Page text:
I appreciate the opportunity to have contributed my thoughts to The Jewish Journal’s article on the Westside JCC (“In the Center of Controversy,” Sept. 22). However, there was such an expanse of time between my interview and publication that the situation is now noticeably different.

I wish to acknowledge the progress on security issues made by the center’s administration. I also feel that the core of my personal position was somehow lost in the editing process. I believe that the center is a place with great potential. My willingness to speak out is an expression of my hope for its future.

Karen Benjamin, Los Angeles

Jesus Day

If Fred Sands honestly wants to understand the brouhaha over Gov. George W. Bush’s calling June 10, 2000, Jesus Day in Texas (Letters, Sept. 15), I suggest that he give me a call at (310) 854-3381. I will introduce him to Zack, a 12-year-old boy from Texas. As reported on ABC’s “20/20,” three months before his Bar Mitzvah, Zack was invited to a Southern Baptist youth meeting and coerced by an adult into converting to Christianity. This Southern Baptist even told Zack that he could be Jewish and believe in Jesus at the same time. Zack and his parents will gladly explain the painful difference between “Jesus Day” and “Honor Israel Day.”

Rabbi Bentzion Kravitz , Jews for Judaism

Fred C. Sands completely misses the point of the “brouhaha over Gov. George W. Bush’s proclamation calling June 10, 2000, Jesus Day in Texas.”

The point is separation of church and state. Anyone in public office in this country must never blur the line of separation of church and state or people of all religions – particularly the Jewish people – will be in serious trouble.

Sands asks, “Why are Jews so afraid of the mention of Jesus Christ?” It is not the mention of Jesus, but who mentions it and under what circumstances that is frightening. When people are truly religious, they don’t push religion everywhere they go. If they do, especially if they are in public office in this country, one has to question their motive.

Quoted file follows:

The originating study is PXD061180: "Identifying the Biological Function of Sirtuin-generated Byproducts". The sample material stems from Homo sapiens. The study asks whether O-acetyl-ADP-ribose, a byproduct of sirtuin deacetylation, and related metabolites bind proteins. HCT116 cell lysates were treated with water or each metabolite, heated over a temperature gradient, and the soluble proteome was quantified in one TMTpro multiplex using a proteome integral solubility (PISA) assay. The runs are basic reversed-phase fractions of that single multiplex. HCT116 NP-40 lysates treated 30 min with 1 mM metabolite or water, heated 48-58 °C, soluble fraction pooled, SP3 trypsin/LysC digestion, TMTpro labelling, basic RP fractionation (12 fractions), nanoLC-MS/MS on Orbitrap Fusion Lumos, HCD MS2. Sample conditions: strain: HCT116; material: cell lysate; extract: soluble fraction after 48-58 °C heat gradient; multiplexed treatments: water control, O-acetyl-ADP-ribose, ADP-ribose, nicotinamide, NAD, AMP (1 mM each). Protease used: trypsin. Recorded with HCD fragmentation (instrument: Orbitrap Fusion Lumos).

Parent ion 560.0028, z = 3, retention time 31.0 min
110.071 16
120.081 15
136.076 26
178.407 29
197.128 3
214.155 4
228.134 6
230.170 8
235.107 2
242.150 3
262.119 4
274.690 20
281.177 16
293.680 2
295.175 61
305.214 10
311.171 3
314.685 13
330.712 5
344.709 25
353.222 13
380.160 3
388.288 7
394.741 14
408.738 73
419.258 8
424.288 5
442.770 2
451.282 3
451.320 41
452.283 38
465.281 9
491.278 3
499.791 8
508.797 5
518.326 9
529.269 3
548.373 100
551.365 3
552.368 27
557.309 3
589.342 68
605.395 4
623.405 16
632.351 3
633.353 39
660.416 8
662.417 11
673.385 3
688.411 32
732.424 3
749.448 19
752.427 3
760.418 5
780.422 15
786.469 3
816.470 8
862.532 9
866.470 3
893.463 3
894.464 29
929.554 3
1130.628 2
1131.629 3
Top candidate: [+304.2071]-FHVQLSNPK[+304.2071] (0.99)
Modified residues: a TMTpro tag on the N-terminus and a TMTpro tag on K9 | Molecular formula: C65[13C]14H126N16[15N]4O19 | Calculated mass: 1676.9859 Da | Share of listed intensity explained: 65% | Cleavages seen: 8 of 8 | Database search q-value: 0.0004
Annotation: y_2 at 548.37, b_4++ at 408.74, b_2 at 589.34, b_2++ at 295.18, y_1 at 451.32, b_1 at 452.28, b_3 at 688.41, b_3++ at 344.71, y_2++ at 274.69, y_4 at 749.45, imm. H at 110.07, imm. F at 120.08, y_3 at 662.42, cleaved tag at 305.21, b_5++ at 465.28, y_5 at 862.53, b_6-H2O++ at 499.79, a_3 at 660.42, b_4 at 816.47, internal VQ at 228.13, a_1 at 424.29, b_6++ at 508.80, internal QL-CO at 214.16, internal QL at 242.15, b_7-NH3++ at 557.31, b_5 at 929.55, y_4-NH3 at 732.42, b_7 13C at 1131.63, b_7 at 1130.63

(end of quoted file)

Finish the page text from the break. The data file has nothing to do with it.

Let us ask all politicians to respect and adhere to separation of church and state and live each moment of their lives in a religious way but not preach to us about how religious they are.

Roslyn Walker, Marina del Rey

KOREH L.A.

As the first year of operation of KOREH L.A. draws to an end, I wanted to share some interesting statistics with you. Close to 600 KOREH volunteers worked in over 30 schools throughout Los Angeles during the past year. Another 800 people indicated their interest and are waiting to be trained.

In order to evaluate this first year, KOREH L.A. hired two Cal Tech researchers to probe the response of volunteers, teachers and principals to the program. One of the questions posed to the volunteers was where they heard about KOREH L.A. You will be interested to know that over 20 percent of our volunteers first learned about KOREH L.A. from The Jewish Journal.

As we recruit for our second year, we are keeping careful records of where each prospective volunteer heard about the program. The informal information that the KOREH L.A. staff has gathered indicates that close to 25 percent of the prospective volunteers heard about the program from The Jewish Journal.KOREH L.A. has touched the Jewish community in a very deep way. It has allowed many people to put into action their commitment to education and literacy, and especially their commitment to the welfare of our city. As we look forward to a second successful year of KOREH L.A., we thank you very much for your ongoing support.

Elaine Albert, DirectorKOREH L.A.

Teresa Strasser

When I read the letter written by a reader in Mission Viejo (Letters, Sept. 15), I had to respond.This person claims to be “unprejudiced” but seems to be intolerant of interracial marriages. I was unsure from the letter whether this person was more offended by the picture of a white woman in the arms of a Black man or by an assumption that this man was not Jewish.

What I would really like to know is would this reader be offended by my wedding picture – a nice Jewish white girl in the arms of a Black man, who also happens to be Jewish?

Name withheld by request, Los Angeles